Dubai’s Falcon museum embodies an age-old relationship
Into its fifth year, the Falcon Museum may not yet have made the list of Dubai’s top must-visit spots. But those who are passionate about the powerful symbol of Emirati and Arabian Gulf heritage can hardly miss a visit.
It’s the go-to place for all things falcon. But in addition to having a veterinary clinic and a souq where you can buy the latest accessories for your feathered companion, the Falcon Heritage and Sports Centre is also home to one of Dubai’s best kept secrets.
Celebrating its fifth anniversary this year, the Falcon Museum is easy to miss, as guide Khaled Al Dhaheri explains. “Most visitors come and follow the falconers, who are often coming in and out of the building carrying their birds to get them checked medically at the vet here, or to buy them new burqas or gear for falconry.”
A bit of persistence takes you to a copy of a poem by the late Sheikh Zayed, the first President of the UAE, describing a hunting trip with a young falcon, and next to it, the entrance to the museum, which is open to the public free of charge. “I see more falcons than people in my daily work,” laughs Mr Al Dharei.
Inside is the story of the falcon, a powerful symbol of Emirati and Gulf heritage that is featured on many of the crests of state and government institutions. Inside the museum, a row of birds greets the visitor. “You can touch,” says Mr Al Dhaheri. There is no danger of a nipped finger, these falcons are stuffed.
“This one, for instance, likes the cold, and is kept in air-conditioned rooms,” says Mr Al Dhaheri, pointing to a white stuffed gyr falcon, whose arctic habitat extends from northern Alaska to Greenland in the Western Hemisphere, and from Scandinavia to Siberia in the Eastern Hemisphere. The gyr is the largest species of falcon in the world and this specimen is one of the biggest on display.
“It actually may die if exposed to hot sunshine,” Mr Al Dhaheri says. Gyr come in several colours that include white, grey and black, while mature birds have striped feathers with yellow around the eyes and beak. Fully grown, they can be up to 53cm long and capable of a top speed of over 200 kilometres an hour when diving. The males weigh up to one kilo, but the female can be up to double that.
The first section of the main exhibition hall lists the main species, from the better known Peregrine, saker, Barbary falcons to the less well known kobaj, qarmousha, and al tabea.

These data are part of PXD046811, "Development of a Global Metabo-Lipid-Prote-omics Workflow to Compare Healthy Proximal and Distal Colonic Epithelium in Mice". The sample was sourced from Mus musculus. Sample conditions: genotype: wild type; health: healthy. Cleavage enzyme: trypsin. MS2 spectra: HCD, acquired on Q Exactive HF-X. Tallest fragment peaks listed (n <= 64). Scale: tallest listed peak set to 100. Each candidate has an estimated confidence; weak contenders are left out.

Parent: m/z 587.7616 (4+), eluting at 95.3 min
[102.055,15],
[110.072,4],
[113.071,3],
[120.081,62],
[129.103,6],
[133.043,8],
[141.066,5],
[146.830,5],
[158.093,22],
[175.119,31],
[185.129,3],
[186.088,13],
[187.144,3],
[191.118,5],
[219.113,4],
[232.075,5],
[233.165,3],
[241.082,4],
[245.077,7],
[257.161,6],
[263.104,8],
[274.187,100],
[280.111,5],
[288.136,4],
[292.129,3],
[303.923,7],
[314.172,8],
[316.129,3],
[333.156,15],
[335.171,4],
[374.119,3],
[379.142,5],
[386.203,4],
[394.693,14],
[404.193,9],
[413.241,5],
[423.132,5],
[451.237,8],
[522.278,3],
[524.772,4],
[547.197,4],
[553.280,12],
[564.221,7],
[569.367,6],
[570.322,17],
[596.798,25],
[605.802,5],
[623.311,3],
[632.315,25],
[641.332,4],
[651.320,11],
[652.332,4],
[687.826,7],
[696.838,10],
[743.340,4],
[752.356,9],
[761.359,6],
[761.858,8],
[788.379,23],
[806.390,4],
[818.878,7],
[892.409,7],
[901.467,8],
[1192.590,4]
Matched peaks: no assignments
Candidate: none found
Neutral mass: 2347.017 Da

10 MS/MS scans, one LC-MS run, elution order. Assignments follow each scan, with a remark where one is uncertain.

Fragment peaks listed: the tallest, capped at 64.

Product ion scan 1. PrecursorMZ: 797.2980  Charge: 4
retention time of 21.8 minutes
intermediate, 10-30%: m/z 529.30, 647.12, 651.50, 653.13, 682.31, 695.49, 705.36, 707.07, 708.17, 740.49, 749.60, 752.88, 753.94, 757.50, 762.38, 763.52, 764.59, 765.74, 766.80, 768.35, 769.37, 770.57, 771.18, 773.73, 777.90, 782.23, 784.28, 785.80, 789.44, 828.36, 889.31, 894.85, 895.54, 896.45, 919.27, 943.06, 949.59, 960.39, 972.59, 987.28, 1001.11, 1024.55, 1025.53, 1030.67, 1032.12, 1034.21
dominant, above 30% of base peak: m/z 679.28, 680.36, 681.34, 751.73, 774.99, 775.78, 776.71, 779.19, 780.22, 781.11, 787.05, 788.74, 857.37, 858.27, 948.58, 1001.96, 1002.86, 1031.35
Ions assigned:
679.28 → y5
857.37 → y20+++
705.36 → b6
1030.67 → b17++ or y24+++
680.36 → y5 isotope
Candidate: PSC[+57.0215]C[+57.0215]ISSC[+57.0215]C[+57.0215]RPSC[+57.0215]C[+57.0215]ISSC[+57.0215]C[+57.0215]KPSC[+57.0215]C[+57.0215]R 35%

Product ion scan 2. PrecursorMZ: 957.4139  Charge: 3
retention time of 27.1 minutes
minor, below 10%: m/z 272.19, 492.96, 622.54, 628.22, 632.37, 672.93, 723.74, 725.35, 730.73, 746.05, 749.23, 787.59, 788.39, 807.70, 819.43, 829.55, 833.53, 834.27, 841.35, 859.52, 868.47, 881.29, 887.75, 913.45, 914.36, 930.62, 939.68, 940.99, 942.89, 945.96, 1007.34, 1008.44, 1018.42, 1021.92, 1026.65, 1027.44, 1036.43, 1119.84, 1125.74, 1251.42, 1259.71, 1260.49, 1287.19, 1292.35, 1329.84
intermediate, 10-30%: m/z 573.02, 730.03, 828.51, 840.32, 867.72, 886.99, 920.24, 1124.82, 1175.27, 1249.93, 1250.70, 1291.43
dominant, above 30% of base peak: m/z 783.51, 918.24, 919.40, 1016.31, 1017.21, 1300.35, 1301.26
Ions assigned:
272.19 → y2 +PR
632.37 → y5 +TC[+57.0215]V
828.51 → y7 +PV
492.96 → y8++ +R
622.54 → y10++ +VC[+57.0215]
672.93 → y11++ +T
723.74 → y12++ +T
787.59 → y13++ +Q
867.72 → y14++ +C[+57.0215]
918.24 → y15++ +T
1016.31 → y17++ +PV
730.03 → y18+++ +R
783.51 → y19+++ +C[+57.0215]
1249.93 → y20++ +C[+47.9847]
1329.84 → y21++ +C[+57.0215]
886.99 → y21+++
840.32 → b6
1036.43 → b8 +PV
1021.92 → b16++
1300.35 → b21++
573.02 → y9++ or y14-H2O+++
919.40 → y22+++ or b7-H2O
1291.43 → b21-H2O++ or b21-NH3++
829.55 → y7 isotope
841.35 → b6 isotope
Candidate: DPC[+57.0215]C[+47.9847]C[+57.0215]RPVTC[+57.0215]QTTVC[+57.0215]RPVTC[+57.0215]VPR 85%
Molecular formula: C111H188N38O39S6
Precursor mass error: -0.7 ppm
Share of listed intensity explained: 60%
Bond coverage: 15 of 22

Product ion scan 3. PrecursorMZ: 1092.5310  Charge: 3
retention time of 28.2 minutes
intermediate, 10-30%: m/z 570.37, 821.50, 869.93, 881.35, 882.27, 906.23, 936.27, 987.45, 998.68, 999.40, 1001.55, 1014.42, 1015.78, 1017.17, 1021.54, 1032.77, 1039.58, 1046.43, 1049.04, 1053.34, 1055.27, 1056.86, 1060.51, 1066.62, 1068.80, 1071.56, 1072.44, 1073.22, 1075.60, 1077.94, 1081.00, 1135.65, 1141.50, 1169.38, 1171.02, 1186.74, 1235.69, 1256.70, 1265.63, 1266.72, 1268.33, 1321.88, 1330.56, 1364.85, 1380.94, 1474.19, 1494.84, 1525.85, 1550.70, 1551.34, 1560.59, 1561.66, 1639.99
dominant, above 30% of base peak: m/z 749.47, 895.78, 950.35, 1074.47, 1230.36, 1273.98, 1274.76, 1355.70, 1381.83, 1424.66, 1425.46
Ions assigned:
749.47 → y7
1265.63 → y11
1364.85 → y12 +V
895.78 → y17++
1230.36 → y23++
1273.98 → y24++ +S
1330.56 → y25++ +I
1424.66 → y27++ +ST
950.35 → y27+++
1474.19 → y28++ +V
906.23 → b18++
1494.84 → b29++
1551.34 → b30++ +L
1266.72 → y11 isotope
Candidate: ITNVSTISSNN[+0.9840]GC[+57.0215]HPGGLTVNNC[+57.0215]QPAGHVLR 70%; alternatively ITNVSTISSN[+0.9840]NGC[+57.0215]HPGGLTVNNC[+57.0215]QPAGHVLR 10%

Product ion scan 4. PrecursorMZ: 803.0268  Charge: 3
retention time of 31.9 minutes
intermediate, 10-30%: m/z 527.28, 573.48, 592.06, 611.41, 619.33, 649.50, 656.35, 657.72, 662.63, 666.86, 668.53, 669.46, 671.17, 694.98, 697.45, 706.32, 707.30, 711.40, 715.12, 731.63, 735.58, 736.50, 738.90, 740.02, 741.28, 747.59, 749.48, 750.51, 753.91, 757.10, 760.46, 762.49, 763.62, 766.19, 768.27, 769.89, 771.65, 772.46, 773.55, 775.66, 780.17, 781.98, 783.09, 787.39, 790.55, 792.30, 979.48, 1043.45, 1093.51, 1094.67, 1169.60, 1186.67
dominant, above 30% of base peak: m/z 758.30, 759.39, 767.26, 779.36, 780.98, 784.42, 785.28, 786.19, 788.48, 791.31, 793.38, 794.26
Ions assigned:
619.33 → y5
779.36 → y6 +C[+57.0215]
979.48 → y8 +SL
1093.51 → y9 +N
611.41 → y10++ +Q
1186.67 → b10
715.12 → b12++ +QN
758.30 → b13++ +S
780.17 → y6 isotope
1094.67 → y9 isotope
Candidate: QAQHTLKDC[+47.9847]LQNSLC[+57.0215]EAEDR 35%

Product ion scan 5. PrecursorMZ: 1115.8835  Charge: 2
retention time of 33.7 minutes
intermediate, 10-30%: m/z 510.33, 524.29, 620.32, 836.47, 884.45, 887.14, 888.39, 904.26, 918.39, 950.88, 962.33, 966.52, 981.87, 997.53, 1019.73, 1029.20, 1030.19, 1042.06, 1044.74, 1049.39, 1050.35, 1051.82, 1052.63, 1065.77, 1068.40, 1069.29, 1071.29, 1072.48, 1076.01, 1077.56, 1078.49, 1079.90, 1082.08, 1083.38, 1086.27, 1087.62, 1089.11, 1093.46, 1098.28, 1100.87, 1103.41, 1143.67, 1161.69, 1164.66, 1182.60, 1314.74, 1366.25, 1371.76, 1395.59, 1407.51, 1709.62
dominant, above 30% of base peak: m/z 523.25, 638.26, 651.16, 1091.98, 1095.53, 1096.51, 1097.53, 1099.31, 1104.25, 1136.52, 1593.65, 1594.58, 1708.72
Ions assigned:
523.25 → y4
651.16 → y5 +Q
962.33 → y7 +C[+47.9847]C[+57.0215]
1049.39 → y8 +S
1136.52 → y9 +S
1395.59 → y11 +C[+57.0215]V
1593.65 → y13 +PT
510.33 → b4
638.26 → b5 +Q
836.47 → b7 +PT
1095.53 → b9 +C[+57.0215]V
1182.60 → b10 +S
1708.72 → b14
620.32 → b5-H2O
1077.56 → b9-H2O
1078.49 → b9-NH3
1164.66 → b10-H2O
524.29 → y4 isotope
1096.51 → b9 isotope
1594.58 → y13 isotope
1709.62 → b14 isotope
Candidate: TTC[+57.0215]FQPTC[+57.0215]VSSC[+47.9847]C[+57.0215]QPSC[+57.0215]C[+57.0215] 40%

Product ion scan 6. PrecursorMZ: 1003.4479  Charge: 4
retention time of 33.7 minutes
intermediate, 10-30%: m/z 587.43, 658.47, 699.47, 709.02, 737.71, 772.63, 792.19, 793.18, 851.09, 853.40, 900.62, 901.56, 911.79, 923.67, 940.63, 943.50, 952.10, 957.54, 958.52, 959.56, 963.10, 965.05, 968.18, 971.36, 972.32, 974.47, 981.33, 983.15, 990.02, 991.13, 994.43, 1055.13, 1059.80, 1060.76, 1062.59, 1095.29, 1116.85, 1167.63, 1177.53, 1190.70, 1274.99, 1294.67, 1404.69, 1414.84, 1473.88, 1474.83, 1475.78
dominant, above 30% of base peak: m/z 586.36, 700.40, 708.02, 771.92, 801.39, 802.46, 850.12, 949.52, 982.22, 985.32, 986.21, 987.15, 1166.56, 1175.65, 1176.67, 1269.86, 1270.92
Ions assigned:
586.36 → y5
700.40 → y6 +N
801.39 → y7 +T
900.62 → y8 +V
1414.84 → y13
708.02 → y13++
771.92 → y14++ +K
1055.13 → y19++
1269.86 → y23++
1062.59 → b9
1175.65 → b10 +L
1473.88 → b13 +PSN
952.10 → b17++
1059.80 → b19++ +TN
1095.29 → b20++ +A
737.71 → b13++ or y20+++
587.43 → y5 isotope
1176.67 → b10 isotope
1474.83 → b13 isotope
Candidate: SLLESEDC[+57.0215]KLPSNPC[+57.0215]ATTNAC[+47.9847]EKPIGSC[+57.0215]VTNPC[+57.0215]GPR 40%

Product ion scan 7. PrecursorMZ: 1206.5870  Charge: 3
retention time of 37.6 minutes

“The falconers tell me that no falcon is the same, each have their own personalities, and often, the falcon picks his caretaker, not the other way around,” says Mr Al Dhaheri. “Not the easiest bird to train and I can spot those with an attitude right away.”
Falcons are not native to the UAE, but the history of Arabs and falconry is thousands of years old and can be traced back to 2000BC and the Mesopotamian Epic of Gilgamesh.
According to a display at the museum one of the first famous local figures to use and train falcons was Al Harith bin Mu’awiya bin Thawr Al Kindi, in the 4th century.
In Islamic history, the Prophet’s uncle, Hamzah bin Abdul-Mutaleb, was famous for using falcons when hunting.
“The close relationship of the Arabs to falconry continued throughout history, with falcons prominently depicted in Umayyad and Abbasside period art and culture,” says Mr Al Dhaheri, who refers to The Advantage of Birds, a book written in the 8th century, by Adham bin Mehrez Al Baheli that included falconry.
The second display is devoted to the anatomy of the falcon, from eyes to feathers and the different names for parts of the claw, including Al Senan, the long middle claw that helps the falcon to hold its prey after catching it.
Falcons can also fall sick, with traditional medicine among the cures. In the section of the museum devoted to falcon medicine, the visitor can discover common diseases such as somar or bumblefoot, caused by a bacteria that causes inflammation, redness and swelling to the sole of the foot. Epilepsy, smallpox, sinuses and digestive related illnesses are also common in falcons.
“Traditional medicine is not commonly used now, since there are clinics and hospitals dedicated to falcons,” says Mr Al Dhaheri.
Traditional cures include giving sugary sweets to help reduce constipation in falcons, and ginger, fig, garlic and camomile to improve general health.
In the section devoted to the sport of falconry, some of the equipment used for training and hunting are displayed. Here is Al Telwah, the lure made of a houbara bird’s wing, makhlah, the equipment bag, the dass or falconer’s glove and al wakir, the stand or perch on which the falcon sits.
“The hunting trips are not really about the kill. It is more of a sport, where it inspires patience, self reliance, endurance and team-work between the falcon and the falconer,” says Mr Al Dhaheri. “It is a strong brotherly bond between the falcon and its caretaker.”
Before a wild falcon can be trained, it must be hunted down and caught. One method is called “lurking” where a man lurks and hides in a sand pit covered with palm fronds, whole holding onto a rope tied to a baited trap.
“The hunter would sit for days in this hole, until a falcon passes by and falls for the bait. Often they go off to islands and sit for weeks trying to catch a falcon,” says Mr Al Dhaheri.
“Of course it is easier now as they are bred by special centres, but still, capturing a wild falcon is prized.”
Mr Al Dhaheri admits that he prefers football to falconry, but says there are no signs of the latter losing its allure.
“Our admiration and love for the bird is best captured by how we always make references to its various characteristics in our poetry and proverbs.”
• For more information on the Falcon Museum, visit www.dm.gov.ae or call 04-327 2854. Open from Saturday to Thursday, 7am to 6pm. Closed Friday. Tour guide available from 7am to 2pm Sunday to Thursday.